By Natasha Helfer Parker
THREE MONTHS AGO I discovered my husband was looking at pornography. He admitted he has been addicted to pornography since he was a teenager and that as it has become more accessible (through the Internet, smart phones, etc.) his problem has increased.
I had a hard time with this discovery but reached a point where I felt I was able to forgive him.
My questions are: 1. Is it “normal” or at least common for wives to be reluctant to have sex with their husbands after their discovery of a pornography addiction? and, 2. How much pressure should I be putting on myself to have sex with him? Do I need to “grin and bear it” every time he’s interested? I want to help him overcome his addiction and I want him to feel loved and supported, but at the same time I don’t want to ignore my own needs and concerns.
THIS IS A good example of common issues that arise for married couples as they navigate the disclosure of pornography usage. Hurt, confusion, and meaning attached to the behavior are all difficult to sort out—especially in the cultural frenzy we currently find ourselves in (both inside and outside Mormonism) that rides the pornography pendulum from “healthy, artistic expression” to “vile, perverse degradation.”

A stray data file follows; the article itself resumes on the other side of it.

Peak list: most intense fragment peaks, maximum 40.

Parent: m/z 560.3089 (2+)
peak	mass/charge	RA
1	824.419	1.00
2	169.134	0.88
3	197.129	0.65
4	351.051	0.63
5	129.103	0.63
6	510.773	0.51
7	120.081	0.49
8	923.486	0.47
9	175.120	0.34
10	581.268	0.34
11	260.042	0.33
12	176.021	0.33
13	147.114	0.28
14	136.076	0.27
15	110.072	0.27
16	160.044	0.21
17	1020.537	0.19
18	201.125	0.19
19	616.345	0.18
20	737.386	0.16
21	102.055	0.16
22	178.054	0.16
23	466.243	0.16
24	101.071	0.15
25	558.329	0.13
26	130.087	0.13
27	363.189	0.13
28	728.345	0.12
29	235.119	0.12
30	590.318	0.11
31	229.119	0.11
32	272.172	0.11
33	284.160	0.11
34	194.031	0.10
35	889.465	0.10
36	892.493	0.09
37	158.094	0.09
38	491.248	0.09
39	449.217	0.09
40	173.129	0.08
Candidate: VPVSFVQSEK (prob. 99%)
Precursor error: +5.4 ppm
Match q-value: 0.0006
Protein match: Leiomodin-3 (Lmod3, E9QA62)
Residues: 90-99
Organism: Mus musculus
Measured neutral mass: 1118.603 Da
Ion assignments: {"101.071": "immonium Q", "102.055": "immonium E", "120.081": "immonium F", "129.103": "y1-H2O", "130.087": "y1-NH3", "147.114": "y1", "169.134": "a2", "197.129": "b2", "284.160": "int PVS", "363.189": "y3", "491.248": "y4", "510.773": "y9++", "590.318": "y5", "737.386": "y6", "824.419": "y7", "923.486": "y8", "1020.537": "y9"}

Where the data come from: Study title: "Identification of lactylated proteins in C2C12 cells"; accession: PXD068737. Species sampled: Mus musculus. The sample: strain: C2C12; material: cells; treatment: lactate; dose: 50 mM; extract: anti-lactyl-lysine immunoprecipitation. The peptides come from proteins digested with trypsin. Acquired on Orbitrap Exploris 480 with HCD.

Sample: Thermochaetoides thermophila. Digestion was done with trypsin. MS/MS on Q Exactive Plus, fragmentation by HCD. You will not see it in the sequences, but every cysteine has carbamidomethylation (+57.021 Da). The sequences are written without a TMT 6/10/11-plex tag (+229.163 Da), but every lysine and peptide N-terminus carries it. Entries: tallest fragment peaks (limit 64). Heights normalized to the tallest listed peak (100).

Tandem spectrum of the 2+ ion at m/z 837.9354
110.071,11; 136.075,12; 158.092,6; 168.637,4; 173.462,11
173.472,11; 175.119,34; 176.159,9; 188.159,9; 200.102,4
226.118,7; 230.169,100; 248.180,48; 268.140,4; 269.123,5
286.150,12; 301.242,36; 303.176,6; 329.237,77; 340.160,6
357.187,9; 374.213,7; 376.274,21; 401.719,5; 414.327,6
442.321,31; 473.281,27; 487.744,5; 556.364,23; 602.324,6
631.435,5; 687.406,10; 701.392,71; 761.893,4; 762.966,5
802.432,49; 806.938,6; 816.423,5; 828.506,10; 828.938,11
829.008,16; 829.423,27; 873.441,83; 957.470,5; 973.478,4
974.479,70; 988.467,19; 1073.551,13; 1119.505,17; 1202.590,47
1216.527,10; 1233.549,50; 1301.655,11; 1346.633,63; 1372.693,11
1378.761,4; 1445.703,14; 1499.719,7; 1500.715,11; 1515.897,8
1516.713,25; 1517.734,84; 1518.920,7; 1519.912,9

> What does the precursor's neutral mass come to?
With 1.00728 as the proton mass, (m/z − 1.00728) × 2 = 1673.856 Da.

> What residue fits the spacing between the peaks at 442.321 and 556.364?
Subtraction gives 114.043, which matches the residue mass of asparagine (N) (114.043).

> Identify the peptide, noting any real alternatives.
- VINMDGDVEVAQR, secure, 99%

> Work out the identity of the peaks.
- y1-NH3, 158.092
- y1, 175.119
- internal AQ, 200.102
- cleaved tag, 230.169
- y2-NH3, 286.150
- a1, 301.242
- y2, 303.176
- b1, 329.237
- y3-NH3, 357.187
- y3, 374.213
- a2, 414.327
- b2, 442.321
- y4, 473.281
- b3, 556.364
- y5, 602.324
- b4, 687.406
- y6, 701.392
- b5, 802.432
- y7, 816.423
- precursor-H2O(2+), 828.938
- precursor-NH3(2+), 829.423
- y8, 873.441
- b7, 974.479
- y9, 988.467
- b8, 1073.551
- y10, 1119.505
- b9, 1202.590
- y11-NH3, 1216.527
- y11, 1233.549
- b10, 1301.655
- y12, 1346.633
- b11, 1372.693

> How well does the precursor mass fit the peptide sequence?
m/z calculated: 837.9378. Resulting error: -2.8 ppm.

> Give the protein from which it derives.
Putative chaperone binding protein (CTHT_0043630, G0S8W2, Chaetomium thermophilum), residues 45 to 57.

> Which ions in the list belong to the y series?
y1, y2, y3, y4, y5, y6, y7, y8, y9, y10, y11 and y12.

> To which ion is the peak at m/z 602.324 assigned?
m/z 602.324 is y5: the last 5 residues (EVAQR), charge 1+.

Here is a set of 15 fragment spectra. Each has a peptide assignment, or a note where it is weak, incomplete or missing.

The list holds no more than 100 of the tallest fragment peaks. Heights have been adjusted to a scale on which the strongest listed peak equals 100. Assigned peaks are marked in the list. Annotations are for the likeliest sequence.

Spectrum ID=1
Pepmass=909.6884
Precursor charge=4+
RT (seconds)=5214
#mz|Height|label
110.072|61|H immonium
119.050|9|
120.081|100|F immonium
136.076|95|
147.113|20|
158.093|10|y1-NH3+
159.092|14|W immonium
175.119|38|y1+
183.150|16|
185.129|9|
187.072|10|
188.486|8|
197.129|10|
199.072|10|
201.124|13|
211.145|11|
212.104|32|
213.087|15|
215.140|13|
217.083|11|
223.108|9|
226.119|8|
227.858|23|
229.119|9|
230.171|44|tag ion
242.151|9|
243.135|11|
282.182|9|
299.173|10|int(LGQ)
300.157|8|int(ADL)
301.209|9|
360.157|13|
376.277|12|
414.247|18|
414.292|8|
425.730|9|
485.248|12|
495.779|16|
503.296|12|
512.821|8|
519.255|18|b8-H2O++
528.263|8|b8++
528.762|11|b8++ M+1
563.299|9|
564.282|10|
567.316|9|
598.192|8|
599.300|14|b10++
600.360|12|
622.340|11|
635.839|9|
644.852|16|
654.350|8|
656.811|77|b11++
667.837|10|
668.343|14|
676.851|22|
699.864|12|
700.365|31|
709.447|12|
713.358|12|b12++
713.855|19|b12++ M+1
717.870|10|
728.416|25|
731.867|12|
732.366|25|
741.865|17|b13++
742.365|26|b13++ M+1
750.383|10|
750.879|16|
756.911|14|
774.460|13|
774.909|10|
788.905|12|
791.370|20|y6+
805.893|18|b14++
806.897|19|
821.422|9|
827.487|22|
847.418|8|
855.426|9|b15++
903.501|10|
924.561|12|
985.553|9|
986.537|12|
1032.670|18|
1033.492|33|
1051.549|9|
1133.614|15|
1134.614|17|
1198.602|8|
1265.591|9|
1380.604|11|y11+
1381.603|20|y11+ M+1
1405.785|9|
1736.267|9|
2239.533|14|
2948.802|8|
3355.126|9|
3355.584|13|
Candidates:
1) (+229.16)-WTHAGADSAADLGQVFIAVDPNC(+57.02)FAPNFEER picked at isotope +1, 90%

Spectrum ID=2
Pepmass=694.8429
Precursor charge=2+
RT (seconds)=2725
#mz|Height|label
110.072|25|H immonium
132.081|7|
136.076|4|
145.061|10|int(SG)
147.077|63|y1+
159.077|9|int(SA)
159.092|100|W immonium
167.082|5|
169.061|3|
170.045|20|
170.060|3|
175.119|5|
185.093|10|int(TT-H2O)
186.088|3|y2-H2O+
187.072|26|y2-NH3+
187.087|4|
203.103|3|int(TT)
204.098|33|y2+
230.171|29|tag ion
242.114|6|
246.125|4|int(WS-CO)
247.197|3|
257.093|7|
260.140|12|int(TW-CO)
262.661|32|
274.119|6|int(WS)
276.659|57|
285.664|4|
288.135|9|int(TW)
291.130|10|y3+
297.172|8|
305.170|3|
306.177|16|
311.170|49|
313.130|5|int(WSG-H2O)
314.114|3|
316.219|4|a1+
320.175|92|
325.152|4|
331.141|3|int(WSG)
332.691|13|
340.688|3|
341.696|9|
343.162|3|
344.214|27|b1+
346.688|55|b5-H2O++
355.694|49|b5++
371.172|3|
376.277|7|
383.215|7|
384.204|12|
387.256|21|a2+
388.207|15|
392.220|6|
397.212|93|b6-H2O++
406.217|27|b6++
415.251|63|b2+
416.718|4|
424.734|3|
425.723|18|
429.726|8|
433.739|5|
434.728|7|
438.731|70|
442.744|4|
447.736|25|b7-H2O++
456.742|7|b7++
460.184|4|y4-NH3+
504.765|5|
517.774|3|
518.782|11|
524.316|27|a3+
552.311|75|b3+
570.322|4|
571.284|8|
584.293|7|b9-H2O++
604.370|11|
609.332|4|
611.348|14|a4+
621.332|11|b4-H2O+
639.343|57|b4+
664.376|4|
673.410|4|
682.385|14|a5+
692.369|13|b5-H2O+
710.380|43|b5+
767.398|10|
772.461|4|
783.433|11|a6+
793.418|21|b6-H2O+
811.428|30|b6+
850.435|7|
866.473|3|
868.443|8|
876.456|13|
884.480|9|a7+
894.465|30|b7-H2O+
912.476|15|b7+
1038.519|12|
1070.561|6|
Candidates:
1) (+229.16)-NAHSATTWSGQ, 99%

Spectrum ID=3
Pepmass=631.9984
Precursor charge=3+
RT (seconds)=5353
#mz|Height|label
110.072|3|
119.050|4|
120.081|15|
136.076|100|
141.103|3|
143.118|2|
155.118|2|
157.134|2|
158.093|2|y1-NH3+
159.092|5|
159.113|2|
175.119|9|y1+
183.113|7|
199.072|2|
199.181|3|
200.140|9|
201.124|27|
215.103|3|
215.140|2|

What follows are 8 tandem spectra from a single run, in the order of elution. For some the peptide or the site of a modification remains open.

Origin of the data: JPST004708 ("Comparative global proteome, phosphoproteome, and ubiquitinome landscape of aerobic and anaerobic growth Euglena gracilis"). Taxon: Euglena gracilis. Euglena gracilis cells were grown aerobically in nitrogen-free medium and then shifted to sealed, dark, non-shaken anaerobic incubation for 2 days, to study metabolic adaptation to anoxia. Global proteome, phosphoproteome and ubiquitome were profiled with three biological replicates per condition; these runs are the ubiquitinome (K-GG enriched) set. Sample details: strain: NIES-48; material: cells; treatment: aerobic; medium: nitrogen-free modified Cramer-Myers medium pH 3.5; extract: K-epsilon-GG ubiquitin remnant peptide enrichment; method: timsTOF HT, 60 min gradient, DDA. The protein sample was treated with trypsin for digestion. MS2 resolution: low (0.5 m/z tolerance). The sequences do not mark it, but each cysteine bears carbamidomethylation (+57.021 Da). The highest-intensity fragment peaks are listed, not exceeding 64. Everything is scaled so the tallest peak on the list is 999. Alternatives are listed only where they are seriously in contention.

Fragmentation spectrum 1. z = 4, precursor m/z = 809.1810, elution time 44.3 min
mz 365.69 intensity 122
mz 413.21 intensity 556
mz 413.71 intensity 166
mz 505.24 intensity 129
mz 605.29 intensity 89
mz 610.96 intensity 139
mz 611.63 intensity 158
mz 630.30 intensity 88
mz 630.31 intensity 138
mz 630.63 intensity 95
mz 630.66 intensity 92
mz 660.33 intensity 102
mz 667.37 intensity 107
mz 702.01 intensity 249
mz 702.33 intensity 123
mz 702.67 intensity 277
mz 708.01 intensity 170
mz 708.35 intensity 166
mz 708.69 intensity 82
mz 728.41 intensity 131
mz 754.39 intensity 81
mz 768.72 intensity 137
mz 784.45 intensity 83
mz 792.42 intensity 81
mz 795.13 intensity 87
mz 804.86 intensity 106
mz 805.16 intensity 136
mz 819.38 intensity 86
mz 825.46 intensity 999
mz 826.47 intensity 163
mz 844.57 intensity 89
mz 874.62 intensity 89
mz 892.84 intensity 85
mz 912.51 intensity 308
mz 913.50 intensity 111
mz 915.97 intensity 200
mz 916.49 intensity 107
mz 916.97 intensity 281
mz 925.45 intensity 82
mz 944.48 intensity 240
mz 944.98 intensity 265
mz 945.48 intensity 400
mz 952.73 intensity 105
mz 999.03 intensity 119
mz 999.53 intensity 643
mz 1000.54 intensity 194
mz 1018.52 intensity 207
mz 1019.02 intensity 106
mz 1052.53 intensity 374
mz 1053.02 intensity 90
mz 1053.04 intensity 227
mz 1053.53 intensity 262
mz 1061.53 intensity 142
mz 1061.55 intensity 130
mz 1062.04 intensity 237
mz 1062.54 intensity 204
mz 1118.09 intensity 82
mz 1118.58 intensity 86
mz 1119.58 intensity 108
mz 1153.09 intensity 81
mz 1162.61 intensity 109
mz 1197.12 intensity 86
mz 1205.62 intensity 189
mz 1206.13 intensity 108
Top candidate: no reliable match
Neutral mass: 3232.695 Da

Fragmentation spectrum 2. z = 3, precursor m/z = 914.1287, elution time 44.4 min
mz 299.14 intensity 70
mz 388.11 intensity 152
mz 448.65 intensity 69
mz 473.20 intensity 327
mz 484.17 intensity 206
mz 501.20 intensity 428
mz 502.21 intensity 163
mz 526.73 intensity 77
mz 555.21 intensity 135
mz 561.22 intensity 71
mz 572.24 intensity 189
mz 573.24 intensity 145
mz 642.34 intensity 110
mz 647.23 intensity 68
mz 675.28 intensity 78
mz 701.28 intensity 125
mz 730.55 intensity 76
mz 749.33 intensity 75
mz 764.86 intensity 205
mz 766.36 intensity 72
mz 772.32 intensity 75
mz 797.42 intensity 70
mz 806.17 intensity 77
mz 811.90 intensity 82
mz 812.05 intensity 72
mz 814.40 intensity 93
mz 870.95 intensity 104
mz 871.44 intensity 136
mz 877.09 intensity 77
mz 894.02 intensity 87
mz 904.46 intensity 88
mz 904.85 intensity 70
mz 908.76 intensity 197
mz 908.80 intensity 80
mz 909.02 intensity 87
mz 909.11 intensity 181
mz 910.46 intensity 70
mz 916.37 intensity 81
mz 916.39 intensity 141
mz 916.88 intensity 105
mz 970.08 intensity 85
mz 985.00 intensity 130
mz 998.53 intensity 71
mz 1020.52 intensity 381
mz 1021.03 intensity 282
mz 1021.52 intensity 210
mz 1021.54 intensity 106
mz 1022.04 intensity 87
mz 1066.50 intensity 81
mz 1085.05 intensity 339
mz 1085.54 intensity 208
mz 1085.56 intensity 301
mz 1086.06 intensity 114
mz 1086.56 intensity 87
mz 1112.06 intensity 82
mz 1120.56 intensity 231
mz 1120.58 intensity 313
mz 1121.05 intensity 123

First, it is usually helpful to think about how you and your spouse are defining pornography versus erotica. I have found that the term “pornography” is used rather loosely in Mormon culture. It often unnecessarily shames any visual stimuli that may result in arousal (i.e. costumes on Dancing with the Stars, lingerie ads, etc.). If everything that could be arousing is condemned, then secrecy, shame, and fear naturally arise, feeding compulsion, impulsion, and maladaptive disorders instead of helping to quell them. Stepping out of this secrecy cycle is a great first step for an individual to take, and proactive disclosure is better for facilitating trust repair than being “found out.” But regardless of how the secrecy stops, it is a vital first step towards healing, increased intimacy, and sexual authenticity.
It is also important to understand how you and your spouse are defining the term “addiction” when applying it to pornography use. The addiction label can be shaming and even counter-productive when it is misused, as often happens in Mormon culture. On the other hand, when one’s behavior feels out of control, the disease model can be helpful. It can help each spouse understand that change is much more complicated than simply exerting willpower.